UPDATE 03-04-11Read the full text of the speech given by Franklin MacVeagh, former President of the Commercial Club of Chicago and U.S. Secretary of Treasury, on the importance of honoring one's contracts, his views on labor unions, and other significant matters
Over the course of the past two years a great legal debate has been brewing. It’s come at a time when lawmakers and Governors in states all across America have called for cuts to public employee benefits – especially pensions.
One of the state’s most vocal advocacy groups for reducing the retirement benefits of public employees is the Civic Committee of the Commercial Club of Chicago. Their enlistment of the prestigious law firm of Sidley Austin LLP has repeatedly made the argument that benefits for public workers can be diminished by maneuvering through the pension clause of the Illinois Constitution.
Can Illinois lawmakers break the pension promise with workers? What was the intent of the Constitution’s framers in 1970? What did the media at the time report about the issue? What have the courts said?
Those are among the questions that attorney Eric Madiar, Chief Legal Counsel to Illinois Senate President John Cullerton, began asking about Article XIII, section 5 of the Illinois Constitution.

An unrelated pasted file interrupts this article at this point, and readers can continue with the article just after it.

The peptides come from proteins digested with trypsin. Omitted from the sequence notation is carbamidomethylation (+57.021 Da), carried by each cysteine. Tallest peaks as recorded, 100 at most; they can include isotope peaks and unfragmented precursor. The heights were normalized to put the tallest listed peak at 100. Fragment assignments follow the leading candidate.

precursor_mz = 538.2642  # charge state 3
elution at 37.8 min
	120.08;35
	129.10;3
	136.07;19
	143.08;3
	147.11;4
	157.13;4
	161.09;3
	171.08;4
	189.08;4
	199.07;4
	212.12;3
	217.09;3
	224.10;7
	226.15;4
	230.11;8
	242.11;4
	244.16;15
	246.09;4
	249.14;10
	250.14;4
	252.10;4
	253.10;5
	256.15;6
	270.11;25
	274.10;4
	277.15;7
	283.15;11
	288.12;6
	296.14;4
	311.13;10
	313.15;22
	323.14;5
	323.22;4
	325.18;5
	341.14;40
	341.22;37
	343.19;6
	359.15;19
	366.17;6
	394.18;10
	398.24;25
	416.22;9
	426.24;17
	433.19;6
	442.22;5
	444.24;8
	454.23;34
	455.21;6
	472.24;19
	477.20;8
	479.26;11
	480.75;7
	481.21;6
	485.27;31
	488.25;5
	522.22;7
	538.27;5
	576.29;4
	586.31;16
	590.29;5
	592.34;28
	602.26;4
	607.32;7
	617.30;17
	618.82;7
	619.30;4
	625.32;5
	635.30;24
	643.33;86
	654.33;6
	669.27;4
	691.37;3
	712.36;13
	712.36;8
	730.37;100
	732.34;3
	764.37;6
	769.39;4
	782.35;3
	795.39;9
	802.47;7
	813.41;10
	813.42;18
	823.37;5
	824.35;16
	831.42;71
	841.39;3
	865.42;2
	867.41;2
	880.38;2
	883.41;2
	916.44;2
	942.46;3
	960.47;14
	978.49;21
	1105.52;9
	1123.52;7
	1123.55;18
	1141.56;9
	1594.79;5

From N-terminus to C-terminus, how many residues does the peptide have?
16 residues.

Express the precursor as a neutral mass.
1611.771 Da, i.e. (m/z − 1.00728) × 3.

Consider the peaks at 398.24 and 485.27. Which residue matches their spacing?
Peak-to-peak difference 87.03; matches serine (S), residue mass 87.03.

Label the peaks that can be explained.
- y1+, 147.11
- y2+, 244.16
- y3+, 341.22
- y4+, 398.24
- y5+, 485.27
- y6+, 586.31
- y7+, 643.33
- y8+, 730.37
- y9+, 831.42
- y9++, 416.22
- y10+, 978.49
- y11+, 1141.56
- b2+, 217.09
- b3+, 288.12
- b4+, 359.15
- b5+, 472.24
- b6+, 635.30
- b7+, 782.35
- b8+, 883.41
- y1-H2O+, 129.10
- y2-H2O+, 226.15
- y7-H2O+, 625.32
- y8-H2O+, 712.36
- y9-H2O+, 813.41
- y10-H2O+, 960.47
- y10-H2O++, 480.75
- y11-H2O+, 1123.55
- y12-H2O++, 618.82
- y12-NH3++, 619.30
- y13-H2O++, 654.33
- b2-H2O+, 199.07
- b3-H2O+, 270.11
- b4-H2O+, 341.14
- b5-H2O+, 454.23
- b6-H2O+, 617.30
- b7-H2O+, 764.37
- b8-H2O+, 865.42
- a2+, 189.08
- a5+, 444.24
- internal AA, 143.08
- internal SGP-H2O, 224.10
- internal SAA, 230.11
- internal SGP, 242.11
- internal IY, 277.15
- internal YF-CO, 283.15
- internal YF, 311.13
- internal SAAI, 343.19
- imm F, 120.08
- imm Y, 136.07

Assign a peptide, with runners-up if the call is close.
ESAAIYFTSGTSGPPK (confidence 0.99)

Madiar’s 76-page analysis of this clause is comprehensive and concludes that welching on public pension promises is not an option for Illinois as some legal and civic commentators have suggested.
Can The Pension Promise Be Broken?
This section contains Eric Madiar’s comprehensive legal and historic analysis of the 1970 Constitution’s pension clause. In this report, you will find a history of the convention debates and discussions, media perspectives of the time, what the courts have said throughout the past 40 years, as well as an analysis of recent arguments from Sidley Austin LLP and Gino DiVito.
What if the Illinois retirement systems go broke? See what Sidley Austin LLP had to say.
Pay More for the Same?
Can the General Assembly force workers to pay more of their income for the same level of benefits? The law firms of DLA Piper and Jenner & Block have said no.